'Price Rule' helps umps ID pitching delivery with runner on third base

Some of David Price's peers have copied his unusual minimalist delivery in recent seasons, with the small steps seemingly designed to reduce extraneous movement and improve his command. But those pitchers will probably have to clarify their intent for umpires, just as Price has been asked to do by Major League Baseball, whenever there is a runner at third base.

Price was first informed about the umpires' concern in spring training of 2016, according to a source familiar with the conversations. A memo about his delivery and that of the Colorado Rockies' Chris Rusin was drawn up at that time, and as more pitchers have mimicked Price's delivery, the source indicates, the memo became a rule.

Price is not being asked to alter his mechanics, but because of the umpires' concerns about being properly able to identify whether he is working from a full windup or a set position, he will need to declare one way or the other. There are different rules in place for pitchers according to whether they are working from a full windup or from a set position.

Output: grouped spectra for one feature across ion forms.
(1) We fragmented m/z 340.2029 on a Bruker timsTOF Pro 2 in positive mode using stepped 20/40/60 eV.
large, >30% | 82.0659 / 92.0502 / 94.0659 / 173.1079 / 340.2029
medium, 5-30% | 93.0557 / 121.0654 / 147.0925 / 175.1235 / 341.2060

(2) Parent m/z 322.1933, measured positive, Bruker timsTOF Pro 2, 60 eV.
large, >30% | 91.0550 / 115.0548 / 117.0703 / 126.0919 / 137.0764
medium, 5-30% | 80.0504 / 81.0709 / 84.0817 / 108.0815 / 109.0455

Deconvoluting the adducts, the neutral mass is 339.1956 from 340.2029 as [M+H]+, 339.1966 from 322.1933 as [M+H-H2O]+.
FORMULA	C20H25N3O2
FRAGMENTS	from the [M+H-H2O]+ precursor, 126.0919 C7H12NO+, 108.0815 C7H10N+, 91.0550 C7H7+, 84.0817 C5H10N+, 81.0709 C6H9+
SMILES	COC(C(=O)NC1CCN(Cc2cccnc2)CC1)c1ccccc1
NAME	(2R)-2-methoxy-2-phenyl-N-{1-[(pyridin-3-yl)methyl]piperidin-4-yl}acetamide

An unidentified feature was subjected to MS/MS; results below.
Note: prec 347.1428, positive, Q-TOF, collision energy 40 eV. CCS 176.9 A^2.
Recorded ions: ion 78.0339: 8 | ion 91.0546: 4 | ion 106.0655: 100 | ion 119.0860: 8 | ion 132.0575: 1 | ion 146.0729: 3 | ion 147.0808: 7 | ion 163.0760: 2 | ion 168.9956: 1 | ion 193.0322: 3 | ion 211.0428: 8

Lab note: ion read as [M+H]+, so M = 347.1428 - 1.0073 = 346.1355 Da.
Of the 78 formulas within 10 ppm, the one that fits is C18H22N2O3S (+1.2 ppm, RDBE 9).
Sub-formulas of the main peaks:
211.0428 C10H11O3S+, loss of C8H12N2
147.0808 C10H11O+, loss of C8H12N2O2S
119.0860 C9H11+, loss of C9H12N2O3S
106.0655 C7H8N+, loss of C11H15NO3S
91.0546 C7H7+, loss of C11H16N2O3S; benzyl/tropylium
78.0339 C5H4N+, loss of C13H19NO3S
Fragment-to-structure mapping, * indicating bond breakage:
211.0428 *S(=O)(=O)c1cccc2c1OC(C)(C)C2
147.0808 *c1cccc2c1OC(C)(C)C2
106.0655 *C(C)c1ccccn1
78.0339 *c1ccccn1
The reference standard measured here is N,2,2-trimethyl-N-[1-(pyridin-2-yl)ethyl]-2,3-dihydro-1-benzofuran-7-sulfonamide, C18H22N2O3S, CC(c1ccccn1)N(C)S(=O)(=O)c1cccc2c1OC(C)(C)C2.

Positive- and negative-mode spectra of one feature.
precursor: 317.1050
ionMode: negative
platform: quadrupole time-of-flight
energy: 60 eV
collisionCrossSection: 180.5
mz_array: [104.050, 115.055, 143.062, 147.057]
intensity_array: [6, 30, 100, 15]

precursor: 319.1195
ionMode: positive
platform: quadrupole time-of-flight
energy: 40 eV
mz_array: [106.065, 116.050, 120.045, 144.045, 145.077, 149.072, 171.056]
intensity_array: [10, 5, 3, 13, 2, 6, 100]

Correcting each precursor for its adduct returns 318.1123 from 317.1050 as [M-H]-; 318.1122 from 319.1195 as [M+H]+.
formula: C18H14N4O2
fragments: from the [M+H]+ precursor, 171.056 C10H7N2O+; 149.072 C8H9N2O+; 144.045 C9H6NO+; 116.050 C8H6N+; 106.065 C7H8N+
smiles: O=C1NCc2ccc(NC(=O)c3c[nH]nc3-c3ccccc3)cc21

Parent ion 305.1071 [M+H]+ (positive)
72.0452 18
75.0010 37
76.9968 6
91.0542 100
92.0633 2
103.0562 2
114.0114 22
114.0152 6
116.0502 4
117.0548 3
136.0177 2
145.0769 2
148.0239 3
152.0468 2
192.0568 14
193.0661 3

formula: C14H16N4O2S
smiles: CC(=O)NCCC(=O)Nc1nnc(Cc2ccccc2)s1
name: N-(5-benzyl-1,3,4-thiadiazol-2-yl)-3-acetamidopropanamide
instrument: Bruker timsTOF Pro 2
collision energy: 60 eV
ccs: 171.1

The Red Sox pitcher first spoke about the scrutiny to his delivery Tuesday with WEEI.com. He told WEEI that he thinks the difference in his delivery from a windup or a set position is clear, but he has indicated he doesn't think this is a big deal at all.

According to the source, Price is not in any trouble. The umpires just need for him to indicate what he is doing with a runner at third.

The rule -- which could be called the Price Rule -- is detailed in this way: If a pitcher takes the rubber and his back foot is parallel to the mound and his other foot is in front, it is assumed he is in the set position and he will stop. This does not matter with no runners on or runners on first and second. But when there is a runner on third, pitchers need to inform the umpires if they are going to stand that way and not stop -- i.e., pitch out of the full windup.